Browning: In search of creative reliability
We face uncertainty about whether economic activity will revive as the public health situation improves. We need policies that combine reliable effectiveness under varying conditions and creativity in forging new ways to support Vermont and Vermonters.
An economic recovery will require an increase in spending by consumers and businesses, which would then drive an increase in output and employment. But many forms of spending require an estimate of future costs and benefits, which is hard to do now. People will not purchase non-essential goods and services when they are not sure how long their money will last. Businesses will not buy inventory, invest in machines, or re-hire workers if they are unsure about their sales.
Usually we can use information about the past and the present to estimate future conditions. We know what the different possible outcomes are, and we can calculate the probabilities of different results. But under the uncertainty we now face, not only is it hard to calculate probabilities of different outcomes with any confidence, we may not even know all the outcomes that may come to pass. This uncertainty about public health and about economic activity will make people slow to spend and businesses slow to re-hire, which will further slow the recovery. I think that economic activity may be so slow to start up again that the state will need to continue to play an important role in economic support and stimulation.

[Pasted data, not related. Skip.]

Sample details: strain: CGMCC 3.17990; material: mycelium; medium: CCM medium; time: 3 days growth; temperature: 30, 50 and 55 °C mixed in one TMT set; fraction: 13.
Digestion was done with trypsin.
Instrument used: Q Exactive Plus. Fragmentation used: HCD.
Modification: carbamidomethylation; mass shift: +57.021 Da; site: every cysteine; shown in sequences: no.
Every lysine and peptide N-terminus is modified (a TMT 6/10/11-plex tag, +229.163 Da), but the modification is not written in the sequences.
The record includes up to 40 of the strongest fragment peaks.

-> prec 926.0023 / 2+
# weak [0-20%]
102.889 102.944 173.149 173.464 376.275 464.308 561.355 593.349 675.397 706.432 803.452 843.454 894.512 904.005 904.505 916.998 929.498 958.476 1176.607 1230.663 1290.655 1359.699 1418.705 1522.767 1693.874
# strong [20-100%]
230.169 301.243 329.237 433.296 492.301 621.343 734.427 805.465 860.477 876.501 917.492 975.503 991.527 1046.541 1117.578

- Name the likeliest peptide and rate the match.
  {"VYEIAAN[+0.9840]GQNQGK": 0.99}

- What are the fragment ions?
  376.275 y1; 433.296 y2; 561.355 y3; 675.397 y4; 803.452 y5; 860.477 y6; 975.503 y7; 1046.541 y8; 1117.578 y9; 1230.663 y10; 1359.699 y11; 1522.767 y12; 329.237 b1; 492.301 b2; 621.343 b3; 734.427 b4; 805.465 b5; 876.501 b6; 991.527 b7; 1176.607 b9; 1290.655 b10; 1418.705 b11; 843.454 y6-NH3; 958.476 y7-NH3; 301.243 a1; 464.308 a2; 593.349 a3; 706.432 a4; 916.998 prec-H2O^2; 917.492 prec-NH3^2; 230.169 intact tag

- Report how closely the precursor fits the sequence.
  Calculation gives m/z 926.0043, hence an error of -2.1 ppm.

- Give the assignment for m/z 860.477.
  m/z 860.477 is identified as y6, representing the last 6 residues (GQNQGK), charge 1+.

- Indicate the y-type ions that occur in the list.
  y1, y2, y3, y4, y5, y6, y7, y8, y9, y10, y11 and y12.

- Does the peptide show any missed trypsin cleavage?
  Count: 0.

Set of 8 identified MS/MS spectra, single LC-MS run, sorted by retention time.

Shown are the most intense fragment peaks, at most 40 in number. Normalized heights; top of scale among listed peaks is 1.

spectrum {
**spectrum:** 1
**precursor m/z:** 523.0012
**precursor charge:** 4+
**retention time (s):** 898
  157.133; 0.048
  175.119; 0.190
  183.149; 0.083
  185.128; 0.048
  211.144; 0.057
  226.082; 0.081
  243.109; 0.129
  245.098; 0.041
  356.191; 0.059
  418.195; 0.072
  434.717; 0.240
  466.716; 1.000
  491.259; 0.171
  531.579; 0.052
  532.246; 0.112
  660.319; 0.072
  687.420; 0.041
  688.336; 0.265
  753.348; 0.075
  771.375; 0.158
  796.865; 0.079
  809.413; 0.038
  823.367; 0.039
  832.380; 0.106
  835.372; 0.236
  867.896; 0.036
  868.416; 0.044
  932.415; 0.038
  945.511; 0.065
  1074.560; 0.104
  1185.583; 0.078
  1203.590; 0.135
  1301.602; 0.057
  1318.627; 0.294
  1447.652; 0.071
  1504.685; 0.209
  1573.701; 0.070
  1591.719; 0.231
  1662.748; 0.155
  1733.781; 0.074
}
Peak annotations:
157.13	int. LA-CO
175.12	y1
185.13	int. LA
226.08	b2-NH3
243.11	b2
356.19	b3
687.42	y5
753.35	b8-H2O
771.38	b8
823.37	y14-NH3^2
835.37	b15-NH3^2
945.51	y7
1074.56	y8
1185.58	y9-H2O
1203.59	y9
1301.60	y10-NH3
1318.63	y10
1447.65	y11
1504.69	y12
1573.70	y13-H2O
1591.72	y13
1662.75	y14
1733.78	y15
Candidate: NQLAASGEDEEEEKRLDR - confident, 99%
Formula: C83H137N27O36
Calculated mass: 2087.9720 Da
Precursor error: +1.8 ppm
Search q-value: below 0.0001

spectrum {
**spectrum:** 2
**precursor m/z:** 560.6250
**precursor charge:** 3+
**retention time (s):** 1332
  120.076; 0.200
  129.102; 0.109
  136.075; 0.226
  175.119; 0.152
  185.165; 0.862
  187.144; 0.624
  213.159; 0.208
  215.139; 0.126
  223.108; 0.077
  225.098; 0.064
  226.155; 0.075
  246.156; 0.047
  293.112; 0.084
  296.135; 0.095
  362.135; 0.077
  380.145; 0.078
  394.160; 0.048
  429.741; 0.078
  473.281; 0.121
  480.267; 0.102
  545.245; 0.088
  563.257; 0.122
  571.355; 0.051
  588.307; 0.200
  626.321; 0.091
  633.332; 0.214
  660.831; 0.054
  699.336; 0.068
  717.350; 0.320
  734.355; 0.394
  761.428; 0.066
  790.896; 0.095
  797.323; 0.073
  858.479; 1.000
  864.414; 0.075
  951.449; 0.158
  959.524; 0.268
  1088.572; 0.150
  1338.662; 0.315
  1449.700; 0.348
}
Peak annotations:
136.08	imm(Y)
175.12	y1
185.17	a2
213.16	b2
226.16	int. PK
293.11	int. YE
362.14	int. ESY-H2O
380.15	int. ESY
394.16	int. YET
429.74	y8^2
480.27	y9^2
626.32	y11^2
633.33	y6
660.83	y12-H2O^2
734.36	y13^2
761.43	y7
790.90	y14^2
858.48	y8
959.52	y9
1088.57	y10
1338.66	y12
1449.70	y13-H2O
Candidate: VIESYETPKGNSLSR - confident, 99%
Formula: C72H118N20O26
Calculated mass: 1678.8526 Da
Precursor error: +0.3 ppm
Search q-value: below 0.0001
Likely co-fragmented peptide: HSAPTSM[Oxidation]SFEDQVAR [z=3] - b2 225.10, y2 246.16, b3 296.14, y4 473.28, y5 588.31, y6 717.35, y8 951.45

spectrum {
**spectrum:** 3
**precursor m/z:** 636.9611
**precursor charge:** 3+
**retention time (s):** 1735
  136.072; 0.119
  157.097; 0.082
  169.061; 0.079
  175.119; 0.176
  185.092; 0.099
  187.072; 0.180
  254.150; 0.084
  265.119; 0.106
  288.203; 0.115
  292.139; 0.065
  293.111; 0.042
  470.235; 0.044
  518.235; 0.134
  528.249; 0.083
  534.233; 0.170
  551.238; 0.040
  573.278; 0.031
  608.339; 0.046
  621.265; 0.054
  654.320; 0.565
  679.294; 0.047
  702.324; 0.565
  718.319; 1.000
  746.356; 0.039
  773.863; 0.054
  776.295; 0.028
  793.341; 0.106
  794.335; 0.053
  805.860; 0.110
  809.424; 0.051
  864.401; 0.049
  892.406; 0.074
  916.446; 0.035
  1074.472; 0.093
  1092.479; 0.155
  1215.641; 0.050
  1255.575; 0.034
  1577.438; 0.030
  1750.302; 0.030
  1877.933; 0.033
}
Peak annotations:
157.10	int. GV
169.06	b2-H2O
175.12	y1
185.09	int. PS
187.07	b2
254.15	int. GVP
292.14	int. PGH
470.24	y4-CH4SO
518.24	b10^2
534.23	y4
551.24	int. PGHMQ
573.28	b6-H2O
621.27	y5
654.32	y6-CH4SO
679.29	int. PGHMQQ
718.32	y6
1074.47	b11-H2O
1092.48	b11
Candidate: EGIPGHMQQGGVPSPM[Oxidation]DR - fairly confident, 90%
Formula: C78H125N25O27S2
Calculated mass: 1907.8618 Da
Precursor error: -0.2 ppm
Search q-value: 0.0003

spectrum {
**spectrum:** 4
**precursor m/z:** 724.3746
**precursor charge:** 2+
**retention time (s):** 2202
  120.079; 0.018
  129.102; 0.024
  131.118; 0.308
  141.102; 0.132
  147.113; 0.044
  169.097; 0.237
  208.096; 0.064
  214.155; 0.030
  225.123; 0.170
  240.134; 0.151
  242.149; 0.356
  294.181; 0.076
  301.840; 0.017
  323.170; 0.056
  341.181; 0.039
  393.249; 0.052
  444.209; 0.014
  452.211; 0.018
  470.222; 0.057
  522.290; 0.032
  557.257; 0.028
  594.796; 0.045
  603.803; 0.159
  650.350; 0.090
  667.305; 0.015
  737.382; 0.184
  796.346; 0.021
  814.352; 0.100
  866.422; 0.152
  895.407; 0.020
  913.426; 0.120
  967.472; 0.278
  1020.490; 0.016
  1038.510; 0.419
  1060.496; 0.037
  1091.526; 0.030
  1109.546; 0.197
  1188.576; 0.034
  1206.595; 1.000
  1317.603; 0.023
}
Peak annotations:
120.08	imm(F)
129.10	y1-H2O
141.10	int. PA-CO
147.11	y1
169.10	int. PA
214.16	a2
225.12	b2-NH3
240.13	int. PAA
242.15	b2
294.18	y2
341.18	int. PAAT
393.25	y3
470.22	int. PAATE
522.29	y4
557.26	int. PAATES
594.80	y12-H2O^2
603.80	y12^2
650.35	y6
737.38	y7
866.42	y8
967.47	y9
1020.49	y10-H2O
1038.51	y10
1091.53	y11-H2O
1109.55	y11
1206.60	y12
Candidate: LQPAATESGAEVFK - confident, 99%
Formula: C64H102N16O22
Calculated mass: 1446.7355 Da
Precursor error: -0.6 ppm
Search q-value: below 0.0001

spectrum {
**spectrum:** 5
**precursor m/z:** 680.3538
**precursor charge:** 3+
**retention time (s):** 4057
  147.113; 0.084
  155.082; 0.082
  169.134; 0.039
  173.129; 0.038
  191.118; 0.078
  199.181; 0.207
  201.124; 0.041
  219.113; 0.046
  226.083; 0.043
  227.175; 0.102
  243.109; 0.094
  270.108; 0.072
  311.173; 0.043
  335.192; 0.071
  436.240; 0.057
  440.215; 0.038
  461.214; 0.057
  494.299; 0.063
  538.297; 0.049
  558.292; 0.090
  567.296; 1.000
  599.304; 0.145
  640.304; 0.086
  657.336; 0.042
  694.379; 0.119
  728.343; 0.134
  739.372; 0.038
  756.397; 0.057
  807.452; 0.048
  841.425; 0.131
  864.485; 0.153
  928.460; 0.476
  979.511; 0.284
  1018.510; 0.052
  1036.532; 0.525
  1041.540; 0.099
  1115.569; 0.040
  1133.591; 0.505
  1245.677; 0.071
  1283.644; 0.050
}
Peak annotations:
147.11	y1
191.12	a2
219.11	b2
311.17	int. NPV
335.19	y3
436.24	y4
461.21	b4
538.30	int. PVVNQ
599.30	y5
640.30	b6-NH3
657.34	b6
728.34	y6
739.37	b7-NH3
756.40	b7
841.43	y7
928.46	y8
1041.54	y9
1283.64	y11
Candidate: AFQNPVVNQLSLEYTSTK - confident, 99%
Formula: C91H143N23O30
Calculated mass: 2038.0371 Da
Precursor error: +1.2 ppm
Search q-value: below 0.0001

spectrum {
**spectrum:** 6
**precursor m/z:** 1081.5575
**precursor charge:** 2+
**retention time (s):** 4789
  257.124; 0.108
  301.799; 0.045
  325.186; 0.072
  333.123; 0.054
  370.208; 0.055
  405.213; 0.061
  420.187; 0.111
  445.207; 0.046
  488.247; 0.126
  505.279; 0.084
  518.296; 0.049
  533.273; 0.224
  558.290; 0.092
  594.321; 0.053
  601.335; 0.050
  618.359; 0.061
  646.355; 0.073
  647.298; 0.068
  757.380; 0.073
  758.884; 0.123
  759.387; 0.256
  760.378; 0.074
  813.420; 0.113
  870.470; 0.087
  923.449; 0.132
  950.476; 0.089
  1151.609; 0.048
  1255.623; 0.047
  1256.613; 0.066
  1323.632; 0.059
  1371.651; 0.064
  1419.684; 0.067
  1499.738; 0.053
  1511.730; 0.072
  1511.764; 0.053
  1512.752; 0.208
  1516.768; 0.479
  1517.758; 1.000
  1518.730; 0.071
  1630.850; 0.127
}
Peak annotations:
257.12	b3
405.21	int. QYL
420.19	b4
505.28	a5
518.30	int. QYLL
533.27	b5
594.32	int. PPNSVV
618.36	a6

Policy actions taken to revive the economy need to be reliable in achieving both health and economic goals. By reliable I mean policy actions that will work well across a variety of conditions, and that can be expanded or contracted or re-designed as conditions evolve.
But our actions must also be creative. We must put together new public/private partnerships and use policy tools in new ways. We must work with agriculture and real estate owners to do even more to provide food and shelter to Vermonters who are struggling. If unemployment remains high beyond a certain number of months, we should consider a Vermont Work Program of state service. We should support businesses that are switching to the production of urgently needed Personal Protective Equipment for frontline workers. We must ensure that support is available for businesses in hospitality and tourism that may not recover quickly. We need to invest in our health care system. We need to invest in expanding high speed internet connections to support remote learning and telecommuting.
And how will we finance such initiatives when state tax revenue has declined with the economy? Federal funds may help, but we will still face difficult choices. For the near future I think the state should defer all large purchases not related to supporting the health system or the economy. State legislators and upper level state agency administrators should take a pay cut. Scheduled pay increases for other state employees should be delayed. We should create a way for school districts to ask their teachers to defer scheduled compensation increases that will directly result in lower education property tax rates for each district that does this. Since most of both state costs and school district costs are employee compensation, controlling those costs is essential to allowing us to support other struggling Vermonters. If we need to increase state borrowing to make investments in telecommunications, hospitals, or housing, I think we should do so.
This is a time of shared sacrifice to support public health and to support the economy. I believe that working together we can forge policies that are both creative and reliable to re-build a stronger Vermont.
Cynthia Browning represents
Arlington, Sandgate and
Manchester in the state House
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